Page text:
Henry Avery (JC: One Day Sale)
March 3, 2008 Kentucky bred dark bay with a large star and two back socks gelding by Forest Wildcat out of Pop Quality. He was bred by Gulf Coast Farms, LLC. Lines include: Storm Cat (his grandfather!), Secretariat, Native Dancer, Mr. Prospector, Hoist the Flag, and Nasrullah.
Avery had a pretty typical race career. He had 14 starts and won $22,130. He ran mostly at Charles Town race track, and was sold 7 times. He was a sprinter, running in 4 1/2 furlong races. He broke cleanly and always headed straight for the lead, where he held onto it for most of the race, but lost it to late closers. He did win a few times; it took him 4 tries before he broke his maiden. Retired early November 2011.
We purchased Avery from Camelot Horse Auction in Cranbury, NJ on 3/7/2013. The week before Avery ran through New Holland and that was all we knew of him besides his tattoo number. After much digging around and posting for information, we found the missing link to his story. We found out that Avery had attended hunter shows and even won an award at his first Thoroughbred Celebration Show in Lexington, VA. Avery had been sold to a woman with the first right of refusal the year before and somehow he ended up at auction without the previous owner’s knowledge.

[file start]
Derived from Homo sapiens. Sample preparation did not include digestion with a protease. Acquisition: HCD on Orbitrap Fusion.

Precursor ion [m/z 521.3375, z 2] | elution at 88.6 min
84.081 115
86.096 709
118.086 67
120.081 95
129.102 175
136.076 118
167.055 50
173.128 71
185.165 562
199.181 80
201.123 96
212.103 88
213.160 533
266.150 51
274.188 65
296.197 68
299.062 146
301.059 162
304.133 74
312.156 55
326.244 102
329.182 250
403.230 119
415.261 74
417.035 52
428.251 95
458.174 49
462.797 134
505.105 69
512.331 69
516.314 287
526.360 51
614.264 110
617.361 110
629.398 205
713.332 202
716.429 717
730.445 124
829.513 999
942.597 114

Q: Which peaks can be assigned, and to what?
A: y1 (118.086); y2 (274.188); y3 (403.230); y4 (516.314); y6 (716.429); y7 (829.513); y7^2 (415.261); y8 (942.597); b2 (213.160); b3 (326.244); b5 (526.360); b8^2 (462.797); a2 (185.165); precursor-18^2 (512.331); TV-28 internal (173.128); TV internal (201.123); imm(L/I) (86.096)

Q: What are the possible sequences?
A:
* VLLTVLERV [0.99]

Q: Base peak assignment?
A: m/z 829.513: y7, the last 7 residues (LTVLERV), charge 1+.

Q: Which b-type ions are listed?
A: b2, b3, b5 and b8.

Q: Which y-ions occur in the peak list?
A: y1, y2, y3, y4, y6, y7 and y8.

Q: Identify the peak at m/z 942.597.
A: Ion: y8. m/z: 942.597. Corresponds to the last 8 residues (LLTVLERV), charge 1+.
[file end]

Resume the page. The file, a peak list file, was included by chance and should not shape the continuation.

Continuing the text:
Avery is a typical Storm Cat progeny. He is a grouch, which is an understatement. He is sweet when he wants to be too. We jokingly call him the herd “enforcer” since is 2nd in command and doesn’t let any of the other horses forget it. He is a one person horse who enjoys attention and even requires that one on one time to keep his crabbiness under check. He is a treat hound and feels he’s entitled to them. We love his personality and he keeps us on our toes.
Up until recently Avery was part of our lesson program, but Christina has decided it’s time to start getting serious about hers and Avery’s hunter career, so he has been pulled from the lesson program.
Who was Henry Avery?
Taken from Wiki:
“Henry Every, also Evory or Avery, (23 August 1659 – after 1696), sometimes erroneously given as John Avery, was an English pirate who operated in the Atlantic and Indian Oceans in the mid-1690s. He likely used several aliases throughout his career, including Henry Bridgeman, and was known as Long Ben to his crewmen and associates. Dubbed “The Arch Pirate” and “The King of Pirates” by contemporaries, Every was the most notorious pirate of his time; he earned his infamy by becoming one of the few major pirate captains to retire with his loot without being arrested or killed in battle, and also for being the perpetrator of what has been called the most profitable pirate raid in history. Although Every’s career as a pirate lasted only two years, his exploits captured the public’s imagination, inspired others to take up piracy, and spawned numerous works of literature.”